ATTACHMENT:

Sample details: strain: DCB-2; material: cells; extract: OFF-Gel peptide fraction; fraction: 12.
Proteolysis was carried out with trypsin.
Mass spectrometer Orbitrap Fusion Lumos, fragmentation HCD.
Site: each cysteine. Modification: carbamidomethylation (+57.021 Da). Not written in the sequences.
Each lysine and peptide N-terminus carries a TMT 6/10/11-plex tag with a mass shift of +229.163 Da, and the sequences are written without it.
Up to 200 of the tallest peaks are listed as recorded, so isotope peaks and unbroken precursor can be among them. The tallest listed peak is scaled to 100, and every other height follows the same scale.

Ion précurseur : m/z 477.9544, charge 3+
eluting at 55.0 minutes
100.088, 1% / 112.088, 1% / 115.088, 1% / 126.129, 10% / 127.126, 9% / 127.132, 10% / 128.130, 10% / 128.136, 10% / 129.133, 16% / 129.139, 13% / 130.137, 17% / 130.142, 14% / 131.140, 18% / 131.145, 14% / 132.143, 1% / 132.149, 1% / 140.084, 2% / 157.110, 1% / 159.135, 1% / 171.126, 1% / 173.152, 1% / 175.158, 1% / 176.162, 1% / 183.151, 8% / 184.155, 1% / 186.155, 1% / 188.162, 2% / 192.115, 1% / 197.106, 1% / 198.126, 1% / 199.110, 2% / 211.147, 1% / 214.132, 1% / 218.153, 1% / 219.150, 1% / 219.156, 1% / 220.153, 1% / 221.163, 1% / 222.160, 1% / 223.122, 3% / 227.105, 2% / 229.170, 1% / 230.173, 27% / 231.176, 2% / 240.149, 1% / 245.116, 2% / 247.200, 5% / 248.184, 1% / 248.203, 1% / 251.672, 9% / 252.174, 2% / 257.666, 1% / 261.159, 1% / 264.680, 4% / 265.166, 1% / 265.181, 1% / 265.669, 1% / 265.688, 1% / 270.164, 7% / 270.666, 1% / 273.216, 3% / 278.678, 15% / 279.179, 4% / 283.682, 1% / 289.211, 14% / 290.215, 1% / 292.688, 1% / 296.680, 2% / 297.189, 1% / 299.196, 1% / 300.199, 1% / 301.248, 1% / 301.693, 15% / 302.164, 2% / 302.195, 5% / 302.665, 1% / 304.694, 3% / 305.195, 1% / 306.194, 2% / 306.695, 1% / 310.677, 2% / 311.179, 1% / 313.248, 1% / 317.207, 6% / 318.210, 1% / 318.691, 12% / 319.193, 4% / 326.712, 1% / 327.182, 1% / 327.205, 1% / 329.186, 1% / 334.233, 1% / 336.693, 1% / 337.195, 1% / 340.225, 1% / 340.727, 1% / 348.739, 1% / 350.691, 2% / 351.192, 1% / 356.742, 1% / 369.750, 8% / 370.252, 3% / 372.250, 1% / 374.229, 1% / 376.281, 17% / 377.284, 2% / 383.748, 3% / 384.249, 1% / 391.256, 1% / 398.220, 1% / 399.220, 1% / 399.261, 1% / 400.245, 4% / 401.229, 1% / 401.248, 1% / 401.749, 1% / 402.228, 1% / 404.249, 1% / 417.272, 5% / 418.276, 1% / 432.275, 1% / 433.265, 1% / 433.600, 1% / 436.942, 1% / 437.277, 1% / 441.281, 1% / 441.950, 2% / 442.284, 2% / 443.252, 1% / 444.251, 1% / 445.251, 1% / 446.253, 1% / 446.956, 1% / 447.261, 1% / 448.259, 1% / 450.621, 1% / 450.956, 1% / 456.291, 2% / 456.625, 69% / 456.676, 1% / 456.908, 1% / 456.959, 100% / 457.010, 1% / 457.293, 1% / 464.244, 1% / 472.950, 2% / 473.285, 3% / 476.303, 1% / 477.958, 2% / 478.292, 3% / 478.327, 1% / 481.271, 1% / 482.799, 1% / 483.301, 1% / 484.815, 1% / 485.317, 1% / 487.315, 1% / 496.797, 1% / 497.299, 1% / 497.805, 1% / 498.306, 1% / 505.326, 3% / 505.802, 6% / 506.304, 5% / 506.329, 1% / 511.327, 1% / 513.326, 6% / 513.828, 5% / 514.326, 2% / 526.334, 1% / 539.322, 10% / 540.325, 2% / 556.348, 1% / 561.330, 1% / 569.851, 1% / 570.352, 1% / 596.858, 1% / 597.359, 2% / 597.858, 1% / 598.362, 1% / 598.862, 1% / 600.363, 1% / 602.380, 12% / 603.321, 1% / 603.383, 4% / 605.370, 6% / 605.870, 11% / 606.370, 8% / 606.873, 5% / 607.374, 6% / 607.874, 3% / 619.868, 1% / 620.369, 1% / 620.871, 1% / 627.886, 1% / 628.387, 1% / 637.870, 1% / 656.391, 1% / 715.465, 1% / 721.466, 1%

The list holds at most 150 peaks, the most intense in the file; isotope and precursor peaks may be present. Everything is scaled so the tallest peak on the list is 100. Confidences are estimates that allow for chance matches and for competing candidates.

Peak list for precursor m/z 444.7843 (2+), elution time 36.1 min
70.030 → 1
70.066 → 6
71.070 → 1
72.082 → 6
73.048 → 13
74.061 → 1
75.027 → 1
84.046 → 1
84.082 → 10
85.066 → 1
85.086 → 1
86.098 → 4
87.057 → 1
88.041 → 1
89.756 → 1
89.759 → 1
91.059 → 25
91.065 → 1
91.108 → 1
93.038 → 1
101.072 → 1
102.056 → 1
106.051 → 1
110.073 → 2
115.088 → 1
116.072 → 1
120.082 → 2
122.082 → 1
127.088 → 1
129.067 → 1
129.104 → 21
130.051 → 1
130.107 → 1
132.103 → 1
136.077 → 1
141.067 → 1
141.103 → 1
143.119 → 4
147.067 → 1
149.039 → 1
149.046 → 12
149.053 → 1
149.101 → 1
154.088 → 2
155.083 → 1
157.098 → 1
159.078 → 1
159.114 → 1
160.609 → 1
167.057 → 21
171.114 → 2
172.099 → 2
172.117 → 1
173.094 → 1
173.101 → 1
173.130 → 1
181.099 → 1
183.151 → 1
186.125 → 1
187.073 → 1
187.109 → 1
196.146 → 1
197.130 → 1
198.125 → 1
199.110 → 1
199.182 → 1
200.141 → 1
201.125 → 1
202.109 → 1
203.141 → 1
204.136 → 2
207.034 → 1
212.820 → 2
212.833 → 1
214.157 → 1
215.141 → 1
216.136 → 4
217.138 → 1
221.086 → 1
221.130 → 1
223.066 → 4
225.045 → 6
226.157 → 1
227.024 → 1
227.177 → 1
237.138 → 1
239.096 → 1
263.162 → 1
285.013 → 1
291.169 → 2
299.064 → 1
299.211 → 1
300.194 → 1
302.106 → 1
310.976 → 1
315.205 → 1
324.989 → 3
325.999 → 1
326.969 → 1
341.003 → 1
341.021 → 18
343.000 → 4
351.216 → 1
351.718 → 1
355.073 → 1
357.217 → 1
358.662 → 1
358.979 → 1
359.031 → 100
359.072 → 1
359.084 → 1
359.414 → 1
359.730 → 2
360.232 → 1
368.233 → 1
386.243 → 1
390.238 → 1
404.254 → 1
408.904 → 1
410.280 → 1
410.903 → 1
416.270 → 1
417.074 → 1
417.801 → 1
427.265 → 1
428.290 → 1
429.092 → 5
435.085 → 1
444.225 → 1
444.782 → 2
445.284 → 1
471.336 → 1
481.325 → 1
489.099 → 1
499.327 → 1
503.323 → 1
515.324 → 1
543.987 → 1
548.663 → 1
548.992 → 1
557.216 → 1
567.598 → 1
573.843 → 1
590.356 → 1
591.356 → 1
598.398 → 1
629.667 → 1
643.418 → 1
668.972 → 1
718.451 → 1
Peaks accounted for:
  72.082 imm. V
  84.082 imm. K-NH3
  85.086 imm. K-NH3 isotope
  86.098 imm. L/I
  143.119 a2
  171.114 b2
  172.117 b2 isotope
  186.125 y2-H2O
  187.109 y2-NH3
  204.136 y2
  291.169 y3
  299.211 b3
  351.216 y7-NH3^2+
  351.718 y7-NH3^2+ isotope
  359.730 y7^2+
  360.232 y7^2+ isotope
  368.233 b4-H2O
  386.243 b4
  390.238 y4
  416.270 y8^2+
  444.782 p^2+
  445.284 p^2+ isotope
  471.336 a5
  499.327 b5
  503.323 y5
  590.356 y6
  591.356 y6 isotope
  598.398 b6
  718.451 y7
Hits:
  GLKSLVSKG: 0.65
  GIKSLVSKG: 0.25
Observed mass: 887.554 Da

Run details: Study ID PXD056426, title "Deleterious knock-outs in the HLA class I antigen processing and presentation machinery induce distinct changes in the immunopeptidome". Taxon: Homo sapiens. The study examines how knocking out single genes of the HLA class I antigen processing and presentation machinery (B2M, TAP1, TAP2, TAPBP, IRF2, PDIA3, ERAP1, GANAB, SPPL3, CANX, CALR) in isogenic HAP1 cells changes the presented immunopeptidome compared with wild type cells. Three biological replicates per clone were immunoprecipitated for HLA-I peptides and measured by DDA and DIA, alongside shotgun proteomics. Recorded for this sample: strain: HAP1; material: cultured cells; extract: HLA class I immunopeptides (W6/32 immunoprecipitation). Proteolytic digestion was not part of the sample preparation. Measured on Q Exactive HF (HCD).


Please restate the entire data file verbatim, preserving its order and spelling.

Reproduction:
Sample details: strain: DCB-2; material: cells; extract: OFF-Gel peptide fraction; fraction: 12.
Proteolysis was carried out with trypsin.
Mass spectrometer Orbitrap Fusion Lumos, fragmentation HCD.
Site: each cysteine. Modification: carbamidomethylation (+57.021 Da). Not written in the sequences.
Each lysine and peptide N-terminus carries a TMT 6/10/11-plex tag with a mass shift of +229.163 Da, and the sequences are written without it.
Up to 200 of the tallest peaks are listed as recorded, so isotope peaks and unbroken precursor can be among them. The tallest listed peak is scaled to 100, and every other height follows the same scale.

Ion précurseur : m/z 477.9544, charge 3+
eluting at 55.0 minutes
100.088, 1% / 112.088, 1% / 115.088, 1% / 126.129, 10% / 127.126, 9% / 127.132, 10% / 128.130, 10% / 128.136, 10% / 129.133, 16% / 129.139, 13% / 130.137, 17% / 130.142, 14% / 131.140, 18% / 131.145, 14% / 132.143, 1% / 132.149, 1% / 140.084, 2% / 157.110, 1% / 159.135, 1% / 171.126, 1% / 173.152, 1% / 175.158, 1% / 176.162, 1% / 183.151, 8% / 184.155, 1% / 186.155, 1% / 188.162, 2% / 192.115, 1% / 197.106, 1% / 198.126, 1% / 199.110, 2% / 211.147, 1% / 214.132, 1% / 218.153, 1% / 219.150, 1% / 219.156, 1% / 220.153, 1% / 221.163, 1% / 222.160, 1% / 223.122, 3% / 227.105, 2% / 229.170, 1% / 230.173, 27% / 231.176, 2% / 240.149, 1% / 245.116, 2% / 247.200, 5% / 248.184, 1% / 248.203, 1% / 251.672, 9% / 252.174, 2% / 257.666, 1% / 261.159, 1% / 264.680, 4% / 265.166, 1% / 265.181, 1% / 265.669, 1% / 265.688, 1% / 270.164, 7% / 270.666, 1% / 273.216, 3% / 278.678, 15% / 279.179, 4% / 283.682, 1% / 289.211, 14% / 290.215, 1% / 292.688, 1% / 296.680, 2% / 297.189, 1% / 299.196, 1% / 300.199, 1% / 301.248, 1% / 301.693, 15% / 302.164, 2% / 302.195, 5% / 302.665, 1% / 304.694, 3% / 305.195, 1% / 306.194, 2% / 306.695, 1% / 310.677, 2% / 311.179, 1% / 313.248, 1% / 317.207, 6% / 318.210, 1% / 318.691, 12% / 319.193, 4% / 326.712, 1% / 327.182, 1% / 327.205, 1% / 329.186, 1% / 334.233, 1% / 336.693, 1% / 337.195, 1% / 340.225, 1% / 340.727, 1% / 348.739, 1% / 350.691, 2% / 351.192, 1% / 356.742, 1% / 369.750, 8% / 370.252, 3% / 372.250, 1% / 374.229, 1% / 376.281, 17% / 377.284, 2% / 383.748, 3% / 384.249, 1% / 391.256, 1% / 398.220, 1% / 399.220, 1% / 399.261, 1% / 400.245, 4% / 401.229, 1% / 401.248, 1% / 401.749, 1% / 402.228, 1% / 404.249, 1% / 417.272, 5% / 418.276, 1% / 432.275, 1% / 433.265, 1% / 433.600, 1% / 436.942, 1% / 437.277, 1% / 441.281, 1% / 441.950, 2% / 442.284, 2% / 443.252, 1% / 444.251, 1% / 445.251, 1% / 446.253, 1% / 446.956, 1% / 447.261, 1% / 448.259, 1% / 450.621, 1% / 450.956, 1% / 456.291, 2% / 456.625, 69% / 456.676, 1% / 456.908, 1% / 456.959, 100% / 457.010, 1% / 457.293, 1% / 464.244, 1% / 472.950, 2% / 473.285, 3% / 476.303, 1% / 477.958, 2% / 478.292, 3% / 478.327, 1% / 481.271, 1% / 482.799, 1% / 483.301, 1% / 484.815, 1% / 485.317, 1% / 487.315, 1% / 496.797, 1% / 497.299, 1% / 497.805, 1% / 498.306, 1% / 505.326, 3% / 505.802, 6% / 506.304, 5% / 506.329, 1% / 511.327, 1% / 513.326, 6% / 513.828, 5% / 514.326, 2% / 526.334, 1% / 539.322, 10% / 540.325, 2% / 556.348, 1% / 561.330, 1% / 569.851, 1% / 570.352, 1% / 596.858, 1% / 597.359, 2% / 597.858, 1% / 598.362, 1% / 598.862, 1% / 600.363, 1% / 602.380, 12% / 603.321, 1% / 603.383, 4% / 605.370, 6% / 605.870, 11% / 606.370, 8% / 606.873, 5% / 607.374, 6% / 607.874, 3% / 619.868, 1% / 620.369, 1% / 620.871, 1% / 627.886, 1% / 628.387, 1% / 637.870, 1% / 656.391, 1% / 715.465, 1% / 721.466, 1%

The list holds at most 150 peaks, the most intense in the file; isotope and precursor peaks may be present. Everything is scaled so the tallest peak on the list is 100. Confidences are estimates that allow for chance matches and for competing candidates.

Peak list for precursor m/z 444.7843 (2+), elution time 36.1 min
70.030 → 1
70.066 → 6
71.070 → 1
72.082 → 6
73.048 → 13
74.061 → 1
75.027 → 1
84.046 → 1
84.082 → 10
85.066 → 1
85.086 → 1
86.098 → 4
87.057 → 1
88.041 → 1
89.756 → 1
89.759 → 1
91.059 → 25
91.065 → 1
91.108 → 1
93.038 → 1
101.072 → 1
102.056 → 1
106.051 → 1
110.073 → 2
115.088 → 1
116.072 → 1
120.082 → 2
122.082 → 1
127.088 → 1
129.067 → 1
129.104 → 21
130.051 → 1
130.107 → 1
132.103 → 1
136.077 → 1
141.067 → 1
141.103 → 1
143.119 → 4
147.067 → 1
149.039 → 1
149.046 → 12
149.053 → 1
149.101 → 1
154.088 → 2
155.083 → 1
157.098 → 1
159.078 → 1
159.114 → 1
160.609 → 1
167.057 → 21
171.114 → 2
172.099 → 2
172.117 → 1
173.094 → 1
173.101 → 1
173.130 → 1
181.099 → 1
183.151 → 1
186.125 → 1
187.073 → 1
187.109 → 1
196.146 → 1
197.130 → 1
198.125 → 1
199.110 → 1
199.182 → 1
200.141 → 1
201.125 → 1
202.109 → 1
203.141 → 1
204.136 → 2
207.034 → 1
212.820 → 2
212.833 → 1
214.157 → 1
215.141 → 1
216.136 → 4
217.138 → 1
221.086 → 1
221.130 → 1
223.066 → 4
225.045 → 6
226.157 → 1
227.024 → 1
227.177 → 1
237.138 → 1
239.096 → 1
263.162 → 1
285.013 → 1
291.169 → 2
299.064 → 1
299.211 → 1
300.194 → 1
302.106 → 1
310.976 → 1
315.205 → 1
324.989 → 3
325.999 → 1
326.969 → 1
341.003 → 1
341.021 → 18
343.000 → 4
351.216 → 1
351.718 → 1
355.073 → 1
357.217 → 1
358.662 → 1
358.979 → 1
359.031 → 100
359.072 → 1
359.084 → 1
359.414 → 1
359.730 → 2
360.232 → 1
368.233 → 1
386.243 → 1
390.238 → 1
404.254 → 1
408.904 → 1
410.280 → 1
410.903 → 1
416.270 → 1
417.074 → 1
417.801 → 1
427.265 → 1
428.290 → 1
429.092 → 5
435.085 → 1
444.225 → 1
444.782 → 2
445.284 → 1
471.336 → 1
481.325 → 1
489.099 → 1
499.327 → 1
503.323 → 1
515.324 → 1
543.987 → 1
548.663 → 1
548.992 → 1
557.216 → 1
567.598 → 1
573.843 → 1
590.356 → 1
591.356 → 1
598.398 → 1
629.667 → 1
643.418 → 1
668.972 → 1
718.451 → 1
Peaks accounted for:
  72.082 imm. V
  84.082 imm. K-NH3
  85.086 imm. K-NH3 isotope
  86.098 imm. L/I
  143.119 a2
  171.114 b2
  172.117 b2 isotope
  186.125 y2-H2O
  187.109 y2-NH3
  204.136 y2
  291.169 y3
  299.211 b3
  351.216 y7-NH3^2+
  351.718 y7-NH3^2+ isotope
  359.730 y7^2+
  360.232 y7^2+ isotope
  368.233 b4-H2O
  386.243 b4
  390.238 y4
  416.270 y8^2+
  444.782 p^2+
  445.284 p^2+ isotope
  471.336 a5
  499.327 b5
  503.323 y5
  590.356 y6
  591.356 y6 isotope
  598.398 b6
  718.451 y7
Hits:
  GLKSLVSKG: 0.65
  GIKSLVSKG: 0.25
Observed mass: 887.554 Da

Run details: Study ID PXD056426, title "Deleterious knock-outs in the HLA class I antigen processing and presentation machinery induce distinct changes in the immunopeptidome". Taxon: Homo sapiens. The study examines how knocking out single genes of the HLA class I antigen processing and presentation machinery (B2M, TAP1, TAP2, TAPBP, IRF2, PDIA3, ERAP1, GANAB, SPPL3, CANX, CALR) in isogenic HAP1 cells changes the presented immunopeptidome compared with wild type cells. Three biological replicates per clone were immunoprecipitated for HLA-I peptides and measured by DDA and DIA, alongside shotgun proteomics. Recorded for this sample: strain: HAP1; material: cultured cells; extract: HLA class I immunopeptides (W6/32 immunoprecipitation). Proteolytic digestion was not part of the sample preparation. Measured on Q Exactive HF (HCD).